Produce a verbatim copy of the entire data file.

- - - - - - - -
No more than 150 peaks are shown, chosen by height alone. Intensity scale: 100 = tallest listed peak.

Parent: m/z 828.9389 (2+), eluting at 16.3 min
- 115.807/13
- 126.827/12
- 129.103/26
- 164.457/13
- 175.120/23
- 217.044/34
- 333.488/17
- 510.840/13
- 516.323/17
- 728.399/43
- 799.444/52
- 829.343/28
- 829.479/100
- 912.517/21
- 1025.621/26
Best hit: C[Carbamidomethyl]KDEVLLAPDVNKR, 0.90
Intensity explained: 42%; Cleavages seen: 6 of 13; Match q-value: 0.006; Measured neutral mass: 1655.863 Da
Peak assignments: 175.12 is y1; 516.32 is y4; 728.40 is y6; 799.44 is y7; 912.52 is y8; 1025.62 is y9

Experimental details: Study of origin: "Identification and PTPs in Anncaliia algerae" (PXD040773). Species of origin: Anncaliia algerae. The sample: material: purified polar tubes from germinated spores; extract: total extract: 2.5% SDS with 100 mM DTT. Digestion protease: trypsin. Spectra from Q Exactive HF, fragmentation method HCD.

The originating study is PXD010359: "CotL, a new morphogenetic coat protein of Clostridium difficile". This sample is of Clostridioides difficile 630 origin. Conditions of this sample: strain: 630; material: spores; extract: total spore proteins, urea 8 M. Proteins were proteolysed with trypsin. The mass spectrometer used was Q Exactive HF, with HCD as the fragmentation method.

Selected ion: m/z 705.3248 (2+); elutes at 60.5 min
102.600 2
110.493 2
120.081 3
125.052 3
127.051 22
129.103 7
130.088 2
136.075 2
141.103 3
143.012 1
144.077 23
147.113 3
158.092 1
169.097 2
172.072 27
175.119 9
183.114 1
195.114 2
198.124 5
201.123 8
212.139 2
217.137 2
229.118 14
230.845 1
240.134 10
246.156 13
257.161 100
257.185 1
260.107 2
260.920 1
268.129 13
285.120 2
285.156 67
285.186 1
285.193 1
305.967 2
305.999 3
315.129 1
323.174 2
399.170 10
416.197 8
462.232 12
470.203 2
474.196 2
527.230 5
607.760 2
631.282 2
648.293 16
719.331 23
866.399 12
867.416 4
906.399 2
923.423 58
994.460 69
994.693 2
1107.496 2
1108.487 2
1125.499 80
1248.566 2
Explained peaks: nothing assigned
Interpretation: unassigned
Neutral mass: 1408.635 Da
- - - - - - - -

No more than 150 peaks are shown, chosen by height alone. Intensity scale: 100 = tallest listed peak.

Parent: m/z 828.9389 (2+), eluting at 16.3 min
- 115.807/13
- 126.827/12
- 129.103/26
- 164.457/13
- 175.120/23
- 217.044/34
- 333.488/17
- 510.840/13
- 516.323/17
- 728.399/43
- 799.444/52
- 829.343/28
- 829.479/100
- 912.517/21
- 1025.621/26
Best hit: C[Carbamidomethyl]KDEVLLAPDVNKR, 0.90
Intensity explained: 42%; Cleavages seen: 6 of 13; Match q-value: 0.006; Measured neutral mass: 1655.863 Da
Peak assignments: 175.12 is y1; 516.32 is y4; 728.40 is y6; 799.44 is y7; 912.52 is y8; 1025.62 is y9

Experimental details: Study of origin: "Identification and PTPs in Anncaliia algerae" (PXD040773). Species of origin: Anncaliia algerae. The sample: material: purified polar tubes from germinated spores; extract: total extract: 2.5% SDS with 100 mM DTT. Digestion protease: trypsin. Spectra from Q Exactive HF, fragmentation method HCD.

The originating study is PXD010359: "CotL, a new morphogenetic coat protein of Clostridium difficile". This sample is of Clostridioides difficile 630 origin. Conditions of this sample: strain: 630; material: spores; extract: total spore proteins, urea 8 M. Proteins were proteolysed with trypsin. The mass spectrometer used was Q Exactive HF, with HCD as the fragmentation method.

Selected ion: m/z 705.3248 (2+); elutes at 60.5 min
102.600 2
110.493 2
120.081 3
125.052 3
127.051 22
129.103 7
130.088 2
136.075 2
141.103 3
143.012 1
144.077 23
147.113 3
158.092 1
169.097 2
172.072 27
175.119 9
183.114 1
195.114 2
198.124 5
201.123 8
212.139 2
217.137 2
229.118 14
230.845 1
240.134 10
246.156 13
257.161 100
257.185 1
260.107 2
260.920 1
268.129 13
285.120 2
285.156 67
285.186 1
285.193 1
305.967 2
305.999 3
315.129 1
323.174 2
399.170 10
416.197 8
462.232 12
470.203 2
474.196 2
527.230 5
607.760 2
631.282 2
648.293 16
719.331 23
866.399 12
867.416 4
906.399 2
923.423 58
994.460 69
994.693 2
1107.496 2
1108.487 2
1125.499 80
1248.566 2
Explained peaks: nothing assigned
Interpretation: unassigned
Neutral mass: 1408.635 Da